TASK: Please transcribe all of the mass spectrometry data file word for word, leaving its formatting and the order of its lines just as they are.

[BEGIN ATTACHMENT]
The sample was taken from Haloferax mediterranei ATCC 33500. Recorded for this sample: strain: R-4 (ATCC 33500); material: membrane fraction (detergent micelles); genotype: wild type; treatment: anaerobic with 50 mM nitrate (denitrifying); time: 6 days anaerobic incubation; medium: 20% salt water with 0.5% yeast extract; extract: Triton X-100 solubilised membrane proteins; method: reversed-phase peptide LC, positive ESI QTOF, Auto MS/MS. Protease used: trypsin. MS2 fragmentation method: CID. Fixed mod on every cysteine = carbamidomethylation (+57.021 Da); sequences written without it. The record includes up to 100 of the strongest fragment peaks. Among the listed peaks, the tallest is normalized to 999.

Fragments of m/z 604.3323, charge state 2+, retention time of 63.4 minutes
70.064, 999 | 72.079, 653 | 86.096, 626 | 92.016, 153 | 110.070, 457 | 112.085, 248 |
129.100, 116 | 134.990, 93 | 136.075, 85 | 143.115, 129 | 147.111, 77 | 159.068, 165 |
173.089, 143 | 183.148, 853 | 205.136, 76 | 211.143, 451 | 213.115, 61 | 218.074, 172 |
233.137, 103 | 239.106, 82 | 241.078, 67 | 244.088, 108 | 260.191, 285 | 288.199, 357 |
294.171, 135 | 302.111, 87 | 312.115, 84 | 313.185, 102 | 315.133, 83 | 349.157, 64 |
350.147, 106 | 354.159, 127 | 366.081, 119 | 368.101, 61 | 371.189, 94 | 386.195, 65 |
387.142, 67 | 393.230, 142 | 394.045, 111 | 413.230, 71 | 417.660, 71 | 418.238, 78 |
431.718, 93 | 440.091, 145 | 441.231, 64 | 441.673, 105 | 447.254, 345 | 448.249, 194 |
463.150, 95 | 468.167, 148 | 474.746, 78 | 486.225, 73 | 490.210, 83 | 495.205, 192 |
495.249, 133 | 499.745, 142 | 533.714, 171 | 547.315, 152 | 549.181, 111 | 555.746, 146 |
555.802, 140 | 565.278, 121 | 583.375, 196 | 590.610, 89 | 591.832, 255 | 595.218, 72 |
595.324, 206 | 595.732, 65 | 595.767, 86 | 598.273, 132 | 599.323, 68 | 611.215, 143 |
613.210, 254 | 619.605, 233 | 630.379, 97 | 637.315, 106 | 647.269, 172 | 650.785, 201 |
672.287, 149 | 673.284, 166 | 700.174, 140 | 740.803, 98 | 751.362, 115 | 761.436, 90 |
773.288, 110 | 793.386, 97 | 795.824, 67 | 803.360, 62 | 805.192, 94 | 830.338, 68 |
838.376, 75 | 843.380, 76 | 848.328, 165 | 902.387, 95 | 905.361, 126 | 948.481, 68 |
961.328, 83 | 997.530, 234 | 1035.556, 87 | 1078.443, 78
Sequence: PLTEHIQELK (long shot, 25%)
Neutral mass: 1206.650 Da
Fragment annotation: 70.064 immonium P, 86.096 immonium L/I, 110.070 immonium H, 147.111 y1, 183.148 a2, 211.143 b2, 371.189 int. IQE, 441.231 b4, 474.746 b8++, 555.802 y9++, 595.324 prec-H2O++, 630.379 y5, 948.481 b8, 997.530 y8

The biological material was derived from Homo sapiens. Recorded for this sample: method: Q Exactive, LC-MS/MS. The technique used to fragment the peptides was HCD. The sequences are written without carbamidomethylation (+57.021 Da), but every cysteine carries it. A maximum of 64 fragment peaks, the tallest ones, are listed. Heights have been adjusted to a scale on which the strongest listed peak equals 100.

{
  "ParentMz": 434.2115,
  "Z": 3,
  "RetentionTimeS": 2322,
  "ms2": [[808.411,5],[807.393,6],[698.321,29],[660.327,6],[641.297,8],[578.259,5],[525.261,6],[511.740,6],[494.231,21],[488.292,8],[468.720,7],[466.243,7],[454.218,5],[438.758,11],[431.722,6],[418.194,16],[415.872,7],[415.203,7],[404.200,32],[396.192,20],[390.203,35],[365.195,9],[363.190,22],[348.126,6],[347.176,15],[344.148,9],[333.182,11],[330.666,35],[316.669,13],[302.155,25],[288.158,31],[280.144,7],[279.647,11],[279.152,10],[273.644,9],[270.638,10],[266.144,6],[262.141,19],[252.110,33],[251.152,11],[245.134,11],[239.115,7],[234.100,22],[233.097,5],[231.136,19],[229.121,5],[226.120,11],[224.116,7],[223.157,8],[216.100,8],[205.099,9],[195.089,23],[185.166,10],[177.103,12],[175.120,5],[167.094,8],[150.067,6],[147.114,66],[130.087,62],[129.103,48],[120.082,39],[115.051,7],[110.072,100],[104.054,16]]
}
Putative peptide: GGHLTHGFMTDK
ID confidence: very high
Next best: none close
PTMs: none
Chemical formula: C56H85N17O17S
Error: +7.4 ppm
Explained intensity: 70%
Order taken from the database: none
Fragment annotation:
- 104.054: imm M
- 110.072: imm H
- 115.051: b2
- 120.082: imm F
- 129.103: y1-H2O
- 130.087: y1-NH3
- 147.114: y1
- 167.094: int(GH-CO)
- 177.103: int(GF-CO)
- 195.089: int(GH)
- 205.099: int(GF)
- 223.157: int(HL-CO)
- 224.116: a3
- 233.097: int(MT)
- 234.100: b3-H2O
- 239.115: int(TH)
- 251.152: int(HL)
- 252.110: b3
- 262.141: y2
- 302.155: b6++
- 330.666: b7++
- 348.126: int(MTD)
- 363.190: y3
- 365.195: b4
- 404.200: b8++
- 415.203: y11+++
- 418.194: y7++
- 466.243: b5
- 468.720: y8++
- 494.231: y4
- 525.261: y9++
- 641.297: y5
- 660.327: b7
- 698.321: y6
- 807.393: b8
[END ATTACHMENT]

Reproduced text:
The sample was taken from Haloferax mediterranei ATCC 33500. Recorded for this sample: strain: R-4 (ATCC 33500); material: membrane fraction (detergent micelles); genotype: wild type; treatment: anaerobic with 50 mM nitrate (denitrifying); time: 6 days anaerobic incubation; medium: 20% salt water with 0.5% yeast extract; extract: Triton X-100 solubilised membrane proteins; method: reversed-phase peptide LC, positive ESI QTOF, Auto MS/MS. Protease used: trypsin. MS2 fragmentation method: CID. Fixed mod on every cysteine = carbamidomethylation (+57.021 Da); sequences written without it. The record includes up to 100 of the strongest fragment peaks. Among the listed peaks, the tallest is normalized to 999.

Fragments of m/z 604.3323, charge state 2+, retention time of 63.4 minutes
70.064, 999 | 72.079, 653 | 86.096, 626 | 92.016, 153 | 110.070, 457 | 112.085, 248 |
129.100, 116 | 134.990, 93 | 136.075, 85 | 143.115, 129 | 147.111, 77 | 159.068, 165 |
173.089, 143 | 183.148, 853 | 205.136, 76 | 211.143, 451 | 213.115, 61 | 218.074, 172 |
233.137, 103 | 239.106, 82 | 241.078, 67 | 244.088, 108 | 260.191, 285 | 288.199, 357 |
294.171, 135 | 302.111, 87 | 312.115, 84 | 313.185, 102 | 315.133, 83 | 349.157, 64 |
350.147, 106 | 354.159, 127 | 366.081, 119 | 368.101, 61 | 371.189, 94 | 386.195, 65 |
387.142, 67 | 393.230, 142 | 394.045, 111 | 413.230, 71 | 417.660, 71 | 418.238, 78 |
431.718, 93 | 440.091, 145 | 441.231, 64 | 441.673, 105 | 447.254, 345 | 448.249, 194 |
463.150, 95 | 468.167, 148 | 474.746, 78 | 486.225, 73 | 490.210, 83 | 495.205, 192 |
495.249, 133 | 499.745, 142 | 533.714, 171 | 547.315, 152 | 549.181, 111 | 555.746, 146 |
555.802, 140 | 565.278, 121 | 583.375, 196 | 590.610, 89 | 591.832, 255 | 595.218, 72 |
595.324, 206 | 595.732, 65 | 595.767, 86 | 598.273, 132 | 599.323, 68 | 611.215, 143 |
613.210, 254 | 619.605, 233 | 630.379, 97 | 637.315, 106 | 647.269, 172 | 650.785, 201 |
672.287, 149 | 673.284, 166 | 700.174, 140 | 740.803, 98 | 751.362, 115 | 761.436, 90 |
773.288, 110 | 793.386, 97 | 795.824, 67 | 803.360, 62 | 805.192, 94 | 830.338, 68 |
838.376, 75 | 843.380, 76 | 848.328, 165 | 902.387, 95 | 905.361, 126 | 948.481, 68 |
961.328, 83 | 997.530, 234 | 1035.556, 87 | 1078.443, 78
Sequence: PLTEHIQELK (long shot, 25%)
Neutral mass: 1206.650 Da
Fragment annotation: 70.064 immonium P, 86.096 immonium L/I, 110.070 immonium H, 147.111 y1, 183.148 a2, 211.143 b2, 371.189 int. IQE, 441.231 b4, 474.746 b8++, 555.802 y9++, 595.324 prec-H2O++, 630.379 y5, 948.481 b8, 997.530 y8

The biological material was derived from Homo sapiens. Recorded for this sample: method: Q Exactive, LC-MS/MS. The technique used to fragment the peptides was HCD. The sequences are written without carbamidomethylation (+57.021 Da), but every cysteine carries it. A maximum of 64 fragment peaks, the tallest ones, are listed. Heights have been adjusted to a scale on which the strongest listed peak equals 100.

{
  "ParentMz": 434.2115,
  "Z": 3,
  "RetentionTimeS": 2322,
  "ms2": [[808.411,5],[807.393,6],[698.321,29],[660.327,6],[641.297,8],[578.259,5],[525.261,6],[511.740,6],[494.231,21],[488.292,8],[468.720,7],[466.243,7],[454.218,5],[438.758,11],[431.722,6],[418.194,16],[415.872,7],[415.203,7],[404.200,32],[396.192,20],[390.203,35],[365.195,9],[363.190,22],[348.126,6],[347.176,15],[344.148,9],[333.182,11],[330.666,35],[316.669,13],[302.155,25],[288.158,31],[280.144,7],[279.647,11],[279.152,10],[273.644,9],[270.638,10],[266.144,6],[262.141,19],[252.110,33],[251.152,11],[245.134,11],[239.115,7],[234.100,22],[233.097,5],[231.136,19],[229.121,5],[226.120,11],[224.116,7],[223.157,8],[216.100,8],[205.099,9],[195.089,23],[185.166,10],[177.103,12],[175.120,5],[167.094,8],[150.067,6],[147.114,66],[130.087,62],[129.103,48],[120.082,39],[115.051,7],[110.072,100],[104.054,16]]
}
Putative peptide: GGHLTHGFMTDK
ID confidence: very high
Next best: none close
PTMs: none
Chemical formula: C56H85N17O17S
Error: +7.4 ppm
Explained intensity: 70%
Order taken from the database: none
Fragment annotation:
- 104.054: imm M
- 110.072: imm H
- 115.051: b2
- 120.082: imm F
- 129.103: y1-H2O
- 130.087: y1-NH3
- 147.114: y1
- 167.094: int(GH-CO)
- 177.103: int(GF-CO)
- 195.089: int(GH)
- 205.099: int(GF)
- 223.157: int(HL-CO)
- 224.116: a3
- 233.097: int(MT)
- 234.100: b3-H2O
- 239.115: int(TH)
- 251.152: int(HL)
- 252.110: b3
- 262.141: y2
- 302.155: b6++
- 330.666: b7++
- 348.126: int(MTD)
- 363.190: y3
- 365.195: b4
- 404.200: b8++
- 415.203: y11+++
- 418.194: y7++
- 466.243: b5
- 468.720: y8++
- 494.231: y4
- 525.261: y9++
- 641.297: y5
- 660.327: b7
- 698.321: y6
- 807.393: b8